The Diomedes Islands, two different worlds just four kilometers apart in the Bering Strait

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In few places on the planet do time and space conspire to erect a barrier so enormous and surreal as in the Diomedes Islands. Here is the United States, there is Russia. Here is today, there is tomorrow. From here you can see the future, from there you can see the past.

A day can be an eternity, or just a fleeting moment. As is the case of the Diomedes Islands, in the Bering Strait, where past, present and future come together amid fog, ice blocks, freezing temperatures and the snarling of polar bears. Less than four kilometers away, the Big is Russia and the Small is the United States, and they are also divided by the international line of the date change. Two infinitely different worlds.

In winter, with the waters flowing from the Chuckchi Sea turned into a solid block of ice, you can walk from one to the other, do the tour on skis or snowmobile, although theoretically it is illegal. It was common until after World War II and the lifting of the Iron Curtain, when the two islands were populated by Inupiat Eskimos, often belonging to the same families. The Russians moved by decree in 1948 all the inhabitants to Siberia, so that nor become contaminated with the “decadent customs of the West”, and they only left a naval station with observation satellites to monitor the enemy.

The Iron Curtain thus also became an ice curtain. In Little Diomedes it remains a native population of eighty people, concentrated in a town at the foot of a promontory, relatively sheltered (that is to say) from the fury of the wind and the sea (the waves often reach ten meters in height), on the western side. Therefore looking at Russia, looking to the future as who says, because there, on the sister island, it’s twenty-one hours later.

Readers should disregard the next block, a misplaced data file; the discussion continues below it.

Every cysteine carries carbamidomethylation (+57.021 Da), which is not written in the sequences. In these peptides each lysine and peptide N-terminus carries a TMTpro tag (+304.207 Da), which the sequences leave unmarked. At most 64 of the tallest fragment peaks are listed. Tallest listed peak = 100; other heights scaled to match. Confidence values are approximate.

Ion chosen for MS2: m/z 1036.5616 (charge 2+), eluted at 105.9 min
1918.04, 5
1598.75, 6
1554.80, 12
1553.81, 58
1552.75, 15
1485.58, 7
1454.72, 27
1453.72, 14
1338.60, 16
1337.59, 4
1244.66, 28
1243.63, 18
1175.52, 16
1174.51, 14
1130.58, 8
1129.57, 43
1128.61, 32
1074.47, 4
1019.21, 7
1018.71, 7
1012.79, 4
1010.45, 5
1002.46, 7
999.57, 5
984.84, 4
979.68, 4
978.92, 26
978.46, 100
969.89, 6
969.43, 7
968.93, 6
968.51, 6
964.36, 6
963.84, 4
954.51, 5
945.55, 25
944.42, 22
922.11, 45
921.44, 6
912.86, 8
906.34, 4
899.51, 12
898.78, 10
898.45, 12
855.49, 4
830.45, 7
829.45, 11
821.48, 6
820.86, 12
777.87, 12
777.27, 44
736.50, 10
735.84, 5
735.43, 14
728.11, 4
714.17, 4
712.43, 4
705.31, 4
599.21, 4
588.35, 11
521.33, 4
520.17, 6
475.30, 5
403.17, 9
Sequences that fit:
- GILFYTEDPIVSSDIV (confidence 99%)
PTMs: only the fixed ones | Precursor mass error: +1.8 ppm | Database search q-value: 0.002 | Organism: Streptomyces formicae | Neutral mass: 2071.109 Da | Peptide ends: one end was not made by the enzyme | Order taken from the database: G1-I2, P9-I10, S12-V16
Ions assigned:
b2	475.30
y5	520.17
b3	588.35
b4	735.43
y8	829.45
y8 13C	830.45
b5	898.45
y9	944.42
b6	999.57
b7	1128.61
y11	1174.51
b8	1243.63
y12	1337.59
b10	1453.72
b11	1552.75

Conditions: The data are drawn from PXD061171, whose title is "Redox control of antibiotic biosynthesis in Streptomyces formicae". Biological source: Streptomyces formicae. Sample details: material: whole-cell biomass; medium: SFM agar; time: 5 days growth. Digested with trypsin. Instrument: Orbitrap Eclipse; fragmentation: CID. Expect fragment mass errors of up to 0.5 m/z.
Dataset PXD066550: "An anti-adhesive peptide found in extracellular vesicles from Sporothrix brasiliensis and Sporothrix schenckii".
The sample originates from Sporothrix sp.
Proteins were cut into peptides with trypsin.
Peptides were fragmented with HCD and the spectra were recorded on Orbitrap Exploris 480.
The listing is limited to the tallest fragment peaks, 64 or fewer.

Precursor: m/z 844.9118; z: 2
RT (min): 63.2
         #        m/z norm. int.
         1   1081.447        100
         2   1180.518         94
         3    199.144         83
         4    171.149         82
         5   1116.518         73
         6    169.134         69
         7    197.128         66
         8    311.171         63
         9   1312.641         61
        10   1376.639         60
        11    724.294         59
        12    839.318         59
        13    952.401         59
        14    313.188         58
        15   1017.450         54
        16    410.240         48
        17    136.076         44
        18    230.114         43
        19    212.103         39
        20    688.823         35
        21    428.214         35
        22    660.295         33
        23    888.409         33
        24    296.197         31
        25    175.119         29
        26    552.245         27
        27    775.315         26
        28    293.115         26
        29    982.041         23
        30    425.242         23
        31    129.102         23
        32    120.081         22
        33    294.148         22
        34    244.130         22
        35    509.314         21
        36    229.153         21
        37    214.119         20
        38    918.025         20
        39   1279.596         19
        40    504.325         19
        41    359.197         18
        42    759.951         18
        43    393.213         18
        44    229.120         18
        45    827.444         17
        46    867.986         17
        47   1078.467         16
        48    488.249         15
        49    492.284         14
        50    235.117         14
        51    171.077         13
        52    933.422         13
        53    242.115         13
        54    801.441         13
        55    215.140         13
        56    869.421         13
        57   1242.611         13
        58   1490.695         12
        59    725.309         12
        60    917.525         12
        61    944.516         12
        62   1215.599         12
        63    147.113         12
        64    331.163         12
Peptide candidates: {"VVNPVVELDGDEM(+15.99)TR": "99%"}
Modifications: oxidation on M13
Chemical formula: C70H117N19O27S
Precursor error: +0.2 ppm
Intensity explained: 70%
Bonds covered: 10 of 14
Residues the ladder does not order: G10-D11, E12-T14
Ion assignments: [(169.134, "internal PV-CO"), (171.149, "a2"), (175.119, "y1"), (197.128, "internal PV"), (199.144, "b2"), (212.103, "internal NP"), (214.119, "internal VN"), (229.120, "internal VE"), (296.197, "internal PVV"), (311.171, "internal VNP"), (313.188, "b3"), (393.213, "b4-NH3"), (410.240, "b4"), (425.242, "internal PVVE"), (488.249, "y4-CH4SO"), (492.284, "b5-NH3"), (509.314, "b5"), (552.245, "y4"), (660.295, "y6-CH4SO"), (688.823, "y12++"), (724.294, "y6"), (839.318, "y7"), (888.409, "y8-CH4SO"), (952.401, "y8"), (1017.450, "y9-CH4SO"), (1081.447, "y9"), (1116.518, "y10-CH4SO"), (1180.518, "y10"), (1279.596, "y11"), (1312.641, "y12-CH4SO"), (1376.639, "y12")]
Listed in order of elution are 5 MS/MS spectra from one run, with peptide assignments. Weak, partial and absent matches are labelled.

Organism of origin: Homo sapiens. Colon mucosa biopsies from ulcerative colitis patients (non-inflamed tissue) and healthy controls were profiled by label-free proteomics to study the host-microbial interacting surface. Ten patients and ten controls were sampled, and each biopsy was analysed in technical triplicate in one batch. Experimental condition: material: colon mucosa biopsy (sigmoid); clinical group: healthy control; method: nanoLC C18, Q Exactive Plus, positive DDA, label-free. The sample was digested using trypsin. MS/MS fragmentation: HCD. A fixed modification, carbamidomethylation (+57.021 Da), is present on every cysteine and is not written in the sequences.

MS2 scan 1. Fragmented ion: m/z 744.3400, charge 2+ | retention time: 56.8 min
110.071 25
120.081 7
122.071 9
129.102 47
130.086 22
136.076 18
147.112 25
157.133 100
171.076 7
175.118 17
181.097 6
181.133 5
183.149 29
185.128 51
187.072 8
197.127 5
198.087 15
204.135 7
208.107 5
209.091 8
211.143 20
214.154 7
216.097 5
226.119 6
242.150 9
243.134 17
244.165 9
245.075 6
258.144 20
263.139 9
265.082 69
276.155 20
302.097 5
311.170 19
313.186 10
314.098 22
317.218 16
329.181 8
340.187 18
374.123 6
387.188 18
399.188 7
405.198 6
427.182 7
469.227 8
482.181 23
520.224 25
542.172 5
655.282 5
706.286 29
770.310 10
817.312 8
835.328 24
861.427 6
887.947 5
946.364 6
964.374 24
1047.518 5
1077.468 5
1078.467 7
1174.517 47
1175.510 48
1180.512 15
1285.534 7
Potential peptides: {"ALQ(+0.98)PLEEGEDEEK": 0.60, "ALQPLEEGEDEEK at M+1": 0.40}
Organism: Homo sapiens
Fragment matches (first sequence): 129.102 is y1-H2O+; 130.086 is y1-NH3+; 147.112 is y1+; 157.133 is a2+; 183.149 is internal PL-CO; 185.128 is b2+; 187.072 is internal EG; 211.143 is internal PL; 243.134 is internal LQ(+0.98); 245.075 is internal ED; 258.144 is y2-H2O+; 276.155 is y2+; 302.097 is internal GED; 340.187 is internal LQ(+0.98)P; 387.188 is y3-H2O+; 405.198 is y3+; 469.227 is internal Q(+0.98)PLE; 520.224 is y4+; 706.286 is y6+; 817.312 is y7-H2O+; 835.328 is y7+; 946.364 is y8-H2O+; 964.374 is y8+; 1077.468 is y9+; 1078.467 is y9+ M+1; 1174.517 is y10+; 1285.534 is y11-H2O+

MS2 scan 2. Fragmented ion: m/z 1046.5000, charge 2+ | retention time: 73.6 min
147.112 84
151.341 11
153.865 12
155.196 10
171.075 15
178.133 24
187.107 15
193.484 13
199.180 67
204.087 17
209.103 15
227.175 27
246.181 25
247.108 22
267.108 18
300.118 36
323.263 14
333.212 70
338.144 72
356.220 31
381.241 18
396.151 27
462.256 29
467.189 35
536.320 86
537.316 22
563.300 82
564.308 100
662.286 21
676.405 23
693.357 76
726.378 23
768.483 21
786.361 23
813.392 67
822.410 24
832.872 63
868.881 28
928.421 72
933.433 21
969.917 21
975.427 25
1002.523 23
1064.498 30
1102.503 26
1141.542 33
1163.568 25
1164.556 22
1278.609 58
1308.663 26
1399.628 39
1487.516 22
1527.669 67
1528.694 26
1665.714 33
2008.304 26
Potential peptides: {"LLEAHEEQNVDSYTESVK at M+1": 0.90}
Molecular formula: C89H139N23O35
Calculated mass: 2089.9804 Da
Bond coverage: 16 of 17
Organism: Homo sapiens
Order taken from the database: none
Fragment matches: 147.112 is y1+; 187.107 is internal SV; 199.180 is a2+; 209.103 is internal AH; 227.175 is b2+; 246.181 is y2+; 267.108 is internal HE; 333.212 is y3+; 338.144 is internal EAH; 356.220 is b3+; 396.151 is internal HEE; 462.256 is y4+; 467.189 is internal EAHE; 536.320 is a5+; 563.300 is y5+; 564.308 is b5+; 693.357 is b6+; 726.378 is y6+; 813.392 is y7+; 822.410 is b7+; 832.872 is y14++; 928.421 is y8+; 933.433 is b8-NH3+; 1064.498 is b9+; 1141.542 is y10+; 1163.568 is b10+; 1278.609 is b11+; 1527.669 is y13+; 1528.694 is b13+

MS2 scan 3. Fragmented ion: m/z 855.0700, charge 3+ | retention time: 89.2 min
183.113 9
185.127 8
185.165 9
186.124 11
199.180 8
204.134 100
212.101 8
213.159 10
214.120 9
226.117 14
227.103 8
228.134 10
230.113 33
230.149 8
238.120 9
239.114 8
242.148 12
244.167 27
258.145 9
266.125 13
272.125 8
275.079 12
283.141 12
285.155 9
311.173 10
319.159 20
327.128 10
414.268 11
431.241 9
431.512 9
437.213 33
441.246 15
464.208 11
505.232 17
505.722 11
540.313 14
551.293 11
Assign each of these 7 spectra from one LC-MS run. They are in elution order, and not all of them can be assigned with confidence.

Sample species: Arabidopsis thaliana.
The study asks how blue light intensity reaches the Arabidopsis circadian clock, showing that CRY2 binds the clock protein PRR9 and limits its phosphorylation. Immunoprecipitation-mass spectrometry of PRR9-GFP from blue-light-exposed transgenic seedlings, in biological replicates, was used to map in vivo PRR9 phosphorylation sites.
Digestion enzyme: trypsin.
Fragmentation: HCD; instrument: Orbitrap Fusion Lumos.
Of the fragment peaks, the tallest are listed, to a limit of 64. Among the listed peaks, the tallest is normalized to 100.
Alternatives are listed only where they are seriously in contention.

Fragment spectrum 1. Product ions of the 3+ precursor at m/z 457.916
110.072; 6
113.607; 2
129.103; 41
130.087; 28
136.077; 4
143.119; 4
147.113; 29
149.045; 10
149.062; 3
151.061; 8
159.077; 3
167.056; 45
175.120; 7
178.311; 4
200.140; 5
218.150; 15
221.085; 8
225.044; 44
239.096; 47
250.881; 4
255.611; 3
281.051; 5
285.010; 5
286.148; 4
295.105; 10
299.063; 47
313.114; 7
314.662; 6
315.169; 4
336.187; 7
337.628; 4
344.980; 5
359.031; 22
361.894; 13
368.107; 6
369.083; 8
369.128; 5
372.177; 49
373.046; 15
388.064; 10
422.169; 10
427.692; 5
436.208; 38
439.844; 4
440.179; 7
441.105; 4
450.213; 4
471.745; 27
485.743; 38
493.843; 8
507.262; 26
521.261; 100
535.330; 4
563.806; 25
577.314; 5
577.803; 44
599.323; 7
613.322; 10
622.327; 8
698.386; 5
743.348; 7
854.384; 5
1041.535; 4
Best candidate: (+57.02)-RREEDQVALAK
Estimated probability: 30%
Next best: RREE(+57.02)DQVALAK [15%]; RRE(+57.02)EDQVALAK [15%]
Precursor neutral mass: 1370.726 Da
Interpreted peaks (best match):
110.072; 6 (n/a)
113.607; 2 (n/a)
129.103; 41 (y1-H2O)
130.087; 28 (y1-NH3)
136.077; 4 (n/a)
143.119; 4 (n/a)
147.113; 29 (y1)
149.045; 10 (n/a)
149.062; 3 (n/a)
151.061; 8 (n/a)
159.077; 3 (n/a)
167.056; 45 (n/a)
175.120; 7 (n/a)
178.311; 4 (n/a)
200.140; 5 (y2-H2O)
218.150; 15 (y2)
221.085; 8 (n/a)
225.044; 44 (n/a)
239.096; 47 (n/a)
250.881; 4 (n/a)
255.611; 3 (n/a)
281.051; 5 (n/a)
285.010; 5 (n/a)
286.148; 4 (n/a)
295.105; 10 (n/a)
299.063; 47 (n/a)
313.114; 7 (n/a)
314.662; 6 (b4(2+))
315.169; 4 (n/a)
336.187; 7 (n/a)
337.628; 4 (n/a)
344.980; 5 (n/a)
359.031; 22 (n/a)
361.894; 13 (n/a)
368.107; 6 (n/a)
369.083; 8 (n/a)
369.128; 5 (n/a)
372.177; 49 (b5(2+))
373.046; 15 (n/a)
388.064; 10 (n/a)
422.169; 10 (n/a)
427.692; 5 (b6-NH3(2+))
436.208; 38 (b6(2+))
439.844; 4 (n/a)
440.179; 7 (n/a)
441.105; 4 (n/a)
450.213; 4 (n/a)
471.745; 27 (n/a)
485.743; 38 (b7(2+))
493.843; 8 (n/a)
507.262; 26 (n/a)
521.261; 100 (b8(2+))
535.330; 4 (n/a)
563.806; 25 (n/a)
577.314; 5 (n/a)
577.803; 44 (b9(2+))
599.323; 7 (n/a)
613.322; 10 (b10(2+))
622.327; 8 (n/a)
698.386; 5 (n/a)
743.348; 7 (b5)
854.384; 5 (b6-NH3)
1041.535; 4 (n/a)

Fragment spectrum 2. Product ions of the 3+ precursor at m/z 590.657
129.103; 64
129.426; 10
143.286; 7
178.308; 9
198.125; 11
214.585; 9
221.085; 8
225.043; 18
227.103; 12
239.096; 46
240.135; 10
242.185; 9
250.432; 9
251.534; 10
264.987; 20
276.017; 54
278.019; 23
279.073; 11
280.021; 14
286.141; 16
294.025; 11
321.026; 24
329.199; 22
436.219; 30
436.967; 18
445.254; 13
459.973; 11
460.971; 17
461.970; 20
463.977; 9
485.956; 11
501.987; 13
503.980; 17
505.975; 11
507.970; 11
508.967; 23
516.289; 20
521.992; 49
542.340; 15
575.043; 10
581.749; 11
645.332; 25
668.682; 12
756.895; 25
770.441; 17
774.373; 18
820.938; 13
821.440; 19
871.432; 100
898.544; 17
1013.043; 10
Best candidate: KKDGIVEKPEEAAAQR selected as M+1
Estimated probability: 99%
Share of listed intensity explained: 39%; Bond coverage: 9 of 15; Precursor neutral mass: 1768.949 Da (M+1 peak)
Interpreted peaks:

The first European to reach the Bering Strait was the Russian navigator Semion Dezhnev, in 1648, but it is not proven that he sighted or set foot on the islands. Who did do so was the Danish Vitus Bering on August 16, 1728, the day the Orthodox celebrate the feast of the martyr Diomede. In 1867, the treaty for the purchase of Alaska by Washington established that one was Russian and the other North American, thus sealing the fate of its inhabitants.

Russia is the closest country to the United States not separated by a land border, due to the curious phenomenon of the Diomedes. Since the international date change line was moved, Kiribati, in the Pacific, is the first place in the world to celebrate the arrival of the new year, but until then it was an honor that the Big Island shared with parts of Siberia and New Zealand . In Little, however, it took almost twenty-four hours to eat the grapes (although it is not a custom of the Eskimos, who prefer a fermented walrus stew and a seal blood cake, each one has his palate, not everything is omelette potato).

The few hundred inhabitants of Little Diomedes They live by fishing for salmon and crabs king (a highly valued delicatessen, subject to strict annual quotas), and hunting bears, seals and walruses (which is allowed to the natives). In the town there is a school, a grocery store, a post office and a community center where traditional dances are held, with internet access for a few hours after school, so that children can connect and have fun with their video games.

Global warming It causes the waters to freeze later and later, the thaw arrives earlier and the permafrost layer is decomposing, which has made the airstrip unusable for most of the year for aircraft coming from Nome or Wales, on the continent, so now the only communication is by helicopter, and a barge that periodically carries supplies. Everything is very expensive. A bottle of detergent costs 45 euros. Alcoholism and sexual abuse are very serious problems.

At the end of the cold war, in 1987, a woman named Lynne Cox swam the 3.8 kilometers that separate the Diomedes (Gvozdev in Russian), amid thick fog and strong currents, with the water at only three degrees of temperature and serious danger of hypothermia (“the cold was like a vampire that extracted the heat of my body and it made my fingers turn gray, ”he recalls). At first the Soviets were reluctant to let her step on the Big Island, but finally Gorbachev agreed, and even sent a delegation of sportsmen, dignitaries and KGB agents (just in case) to welcome him. Soon after, the Russian president traveled to Washington to sign a nuclear weapons reduction treaty with Ronald Reagan.

In few places on the planet do time and space conspire to erect a barrier so enormous and surreal as in the Diomedes Islands. Here is the United States, there is Russia. Here is today, there is tomorrow. From here you can see the future, from there you can see the past.

Rafael Ramos. The vanguard

PB​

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